Wow. Ralph Raico really kicked Tom Palmer’s ass in that exchange posted by Lew. Palmer’s “last word” addressed none — NONE — of Ralph’s main points, but only spewed hatred and bile at Lew and Hans Hoppe. He comes off as an intemperate fool, in contrast to Ralph’s terrific scholarship.
I don’t believe Palmer has any formal educational training in economics, so it is not surprising that he resorts to quoting anonymous friends and Mark Skoussen to criticize Hoppe. On the issue of involuntary unemployment that he brings up, it’s worth noting that in Human Action Mises did clearly state that all unemployment is voluntary in a genuinely free market, as Hoppe has written. Palmer and Skoussen may disagree, but they are blowing smoke if they say this is not a Misesian position.
Palmer is pathetic in quoting an anonymous source as calling Hoppe’s book a “logical fallacy” without citing a single example to illustrate his point. Sounds to me like he’s never read a page of the book he is criticizing.
Palmer accuses Hoppe of bad manners, while beginning his critique of Hoppe by calling him a “pig.” I guess his definition of good manners is to always begin a debate by comparing one’s intellectual opponents to swine!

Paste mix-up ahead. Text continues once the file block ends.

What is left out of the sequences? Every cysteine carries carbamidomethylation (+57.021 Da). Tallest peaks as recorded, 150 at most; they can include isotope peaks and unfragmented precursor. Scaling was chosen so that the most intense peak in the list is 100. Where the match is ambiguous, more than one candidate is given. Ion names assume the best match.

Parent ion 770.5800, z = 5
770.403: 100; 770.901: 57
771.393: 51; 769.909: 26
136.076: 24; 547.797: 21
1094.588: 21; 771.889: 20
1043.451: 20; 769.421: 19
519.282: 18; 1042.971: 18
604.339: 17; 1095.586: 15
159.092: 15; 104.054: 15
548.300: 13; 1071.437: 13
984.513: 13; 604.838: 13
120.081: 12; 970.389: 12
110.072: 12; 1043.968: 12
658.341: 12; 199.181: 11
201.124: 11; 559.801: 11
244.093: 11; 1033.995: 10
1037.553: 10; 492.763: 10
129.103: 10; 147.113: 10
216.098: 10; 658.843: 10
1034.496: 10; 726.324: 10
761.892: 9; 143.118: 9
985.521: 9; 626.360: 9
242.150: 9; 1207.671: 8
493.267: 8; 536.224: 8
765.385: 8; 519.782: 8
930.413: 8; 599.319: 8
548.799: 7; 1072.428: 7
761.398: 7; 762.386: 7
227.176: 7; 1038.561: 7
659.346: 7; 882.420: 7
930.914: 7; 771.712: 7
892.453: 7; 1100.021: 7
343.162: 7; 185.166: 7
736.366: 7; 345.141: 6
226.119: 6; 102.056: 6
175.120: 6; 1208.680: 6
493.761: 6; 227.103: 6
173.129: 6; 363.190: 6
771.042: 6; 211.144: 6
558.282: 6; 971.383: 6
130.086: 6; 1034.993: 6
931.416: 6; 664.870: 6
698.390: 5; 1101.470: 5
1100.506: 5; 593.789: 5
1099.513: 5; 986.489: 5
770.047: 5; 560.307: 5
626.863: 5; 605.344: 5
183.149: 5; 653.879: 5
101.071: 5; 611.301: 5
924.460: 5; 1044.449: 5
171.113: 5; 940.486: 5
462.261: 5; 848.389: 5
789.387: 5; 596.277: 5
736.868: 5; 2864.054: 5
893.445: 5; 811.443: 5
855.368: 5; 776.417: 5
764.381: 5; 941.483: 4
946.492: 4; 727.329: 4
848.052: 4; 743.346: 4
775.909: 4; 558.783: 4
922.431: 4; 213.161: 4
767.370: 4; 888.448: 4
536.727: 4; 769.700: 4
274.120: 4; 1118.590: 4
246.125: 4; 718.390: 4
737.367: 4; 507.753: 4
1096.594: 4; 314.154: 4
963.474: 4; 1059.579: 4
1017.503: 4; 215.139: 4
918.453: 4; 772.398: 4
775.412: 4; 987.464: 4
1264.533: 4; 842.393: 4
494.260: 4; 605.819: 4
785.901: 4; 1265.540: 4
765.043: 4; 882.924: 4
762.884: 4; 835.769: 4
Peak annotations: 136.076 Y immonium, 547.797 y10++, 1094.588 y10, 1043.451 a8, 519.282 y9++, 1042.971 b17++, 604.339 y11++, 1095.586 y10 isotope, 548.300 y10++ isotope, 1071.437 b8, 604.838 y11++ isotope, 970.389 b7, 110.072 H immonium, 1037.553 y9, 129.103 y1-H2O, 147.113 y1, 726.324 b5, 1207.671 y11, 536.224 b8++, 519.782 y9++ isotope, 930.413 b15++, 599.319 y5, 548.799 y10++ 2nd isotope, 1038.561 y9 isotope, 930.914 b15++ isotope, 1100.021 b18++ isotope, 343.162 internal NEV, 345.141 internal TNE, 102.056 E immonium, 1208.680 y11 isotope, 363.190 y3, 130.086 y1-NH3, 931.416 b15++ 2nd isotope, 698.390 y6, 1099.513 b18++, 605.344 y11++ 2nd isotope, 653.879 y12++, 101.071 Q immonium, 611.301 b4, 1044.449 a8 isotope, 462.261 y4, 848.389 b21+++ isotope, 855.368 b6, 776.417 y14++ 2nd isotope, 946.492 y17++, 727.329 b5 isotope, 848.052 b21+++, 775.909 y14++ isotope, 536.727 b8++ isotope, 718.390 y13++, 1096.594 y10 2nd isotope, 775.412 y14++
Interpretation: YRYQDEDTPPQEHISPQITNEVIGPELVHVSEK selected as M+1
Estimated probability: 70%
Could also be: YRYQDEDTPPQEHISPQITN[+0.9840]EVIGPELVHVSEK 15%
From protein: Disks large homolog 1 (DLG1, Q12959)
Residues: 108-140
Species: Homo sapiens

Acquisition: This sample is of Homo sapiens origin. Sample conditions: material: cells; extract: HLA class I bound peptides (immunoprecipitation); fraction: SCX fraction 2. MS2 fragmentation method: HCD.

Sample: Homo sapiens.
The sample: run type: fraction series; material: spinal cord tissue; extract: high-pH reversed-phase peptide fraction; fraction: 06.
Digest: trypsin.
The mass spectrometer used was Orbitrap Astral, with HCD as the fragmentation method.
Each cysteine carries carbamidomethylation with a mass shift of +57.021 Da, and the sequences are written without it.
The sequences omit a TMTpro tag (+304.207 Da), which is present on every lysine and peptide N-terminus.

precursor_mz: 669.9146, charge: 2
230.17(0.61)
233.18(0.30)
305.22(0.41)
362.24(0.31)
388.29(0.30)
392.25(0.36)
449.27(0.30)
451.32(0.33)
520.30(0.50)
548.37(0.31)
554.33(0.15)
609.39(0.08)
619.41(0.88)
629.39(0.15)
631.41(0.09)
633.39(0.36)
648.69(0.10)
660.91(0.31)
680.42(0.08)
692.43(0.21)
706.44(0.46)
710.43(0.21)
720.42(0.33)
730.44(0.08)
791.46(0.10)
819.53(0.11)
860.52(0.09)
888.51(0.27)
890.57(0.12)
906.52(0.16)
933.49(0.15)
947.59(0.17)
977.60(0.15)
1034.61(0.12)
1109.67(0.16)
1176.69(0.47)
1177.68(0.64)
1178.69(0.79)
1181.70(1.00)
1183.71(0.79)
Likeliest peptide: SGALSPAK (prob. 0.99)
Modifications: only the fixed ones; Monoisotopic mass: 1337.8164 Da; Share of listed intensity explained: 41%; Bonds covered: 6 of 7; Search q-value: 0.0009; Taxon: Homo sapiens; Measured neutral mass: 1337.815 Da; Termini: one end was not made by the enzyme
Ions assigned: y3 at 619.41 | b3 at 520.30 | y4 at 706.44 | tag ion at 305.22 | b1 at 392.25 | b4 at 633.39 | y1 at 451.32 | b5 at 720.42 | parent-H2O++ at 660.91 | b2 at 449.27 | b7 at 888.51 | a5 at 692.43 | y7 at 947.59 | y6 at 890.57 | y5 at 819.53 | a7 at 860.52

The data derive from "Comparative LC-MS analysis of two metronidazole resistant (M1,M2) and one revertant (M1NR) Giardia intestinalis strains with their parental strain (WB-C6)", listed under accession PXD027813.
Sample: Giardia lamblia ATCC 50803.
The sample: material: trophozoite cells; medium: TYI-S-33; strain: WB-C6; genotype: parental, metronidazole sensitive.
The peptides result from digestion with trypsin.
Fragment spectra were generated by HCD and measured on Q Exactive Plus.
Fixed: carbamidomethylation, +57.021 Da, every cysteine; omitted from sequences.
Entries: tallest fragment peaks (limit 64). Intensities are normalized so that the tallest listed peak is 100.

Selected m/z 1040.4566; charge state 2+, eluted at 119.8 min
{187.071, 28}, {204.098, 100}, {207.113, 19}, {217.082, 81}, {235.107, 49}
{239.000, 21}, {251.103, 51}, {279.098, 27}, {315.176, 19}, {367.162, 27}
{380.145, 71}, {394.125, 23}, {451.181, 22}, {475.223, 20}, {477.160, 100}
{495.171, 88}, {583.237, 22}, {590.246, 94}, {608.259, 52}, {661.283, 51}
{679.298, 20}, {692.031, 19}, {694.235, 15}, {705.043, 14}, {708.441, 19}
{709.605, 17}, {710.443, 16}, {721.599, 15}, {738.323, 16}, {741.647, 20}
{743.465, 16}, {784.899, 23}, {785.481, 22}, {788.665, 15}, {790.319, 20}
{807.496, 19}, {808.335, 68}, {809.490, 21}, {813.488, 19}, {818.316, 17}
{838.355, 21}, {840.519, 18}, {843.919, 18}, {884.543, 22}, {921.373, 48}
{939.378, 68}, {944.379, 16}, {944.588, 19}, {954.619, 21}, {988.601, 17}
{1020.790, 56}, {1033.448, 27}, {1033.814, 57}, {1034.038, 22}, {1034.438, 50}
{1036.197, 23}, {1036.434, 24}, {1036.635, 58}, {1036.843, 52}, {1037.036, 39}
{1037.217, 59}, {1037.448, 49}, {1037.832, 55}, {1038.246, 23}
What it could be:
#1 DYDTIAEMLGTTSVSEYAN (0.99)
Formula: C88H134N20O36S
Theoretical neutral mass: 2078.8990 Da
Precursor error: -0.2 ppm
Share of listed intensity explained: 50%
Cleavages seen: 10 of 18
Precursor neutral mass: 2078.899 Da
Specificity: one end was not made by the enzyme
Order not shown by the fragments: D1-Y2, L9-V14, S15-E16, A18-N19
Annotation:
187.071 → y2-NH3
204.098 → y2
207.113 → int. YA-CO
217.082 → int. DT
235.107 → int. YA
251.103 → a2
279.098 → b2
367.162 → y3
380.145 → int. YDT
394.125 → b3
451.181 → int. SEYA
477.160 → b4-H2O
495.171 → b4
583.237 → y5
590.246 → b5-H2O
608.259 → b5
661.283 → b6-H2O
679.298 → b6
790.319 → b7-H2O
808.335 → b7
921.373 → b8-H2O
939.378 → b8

I asked the following question on a discussion list:
In one of Tom Palmer’s flames of Stephan Kinsella, Palmer accused Hoppe of being an “embarassment to Austrian economists” because he believed that in the unhampered free market, all unemployment would be voluntary (Hoppe’s statement here). Kinsella cited a passage from Mises showing that this is what Mises thought (“unemployment in the unhampered market is always voluntary”), and hence, such a view could not possibly be an embarassment to Austrians.
I’m interested in what people think about that statement itself, that in the unhampered free market, all unemployment is voluntary.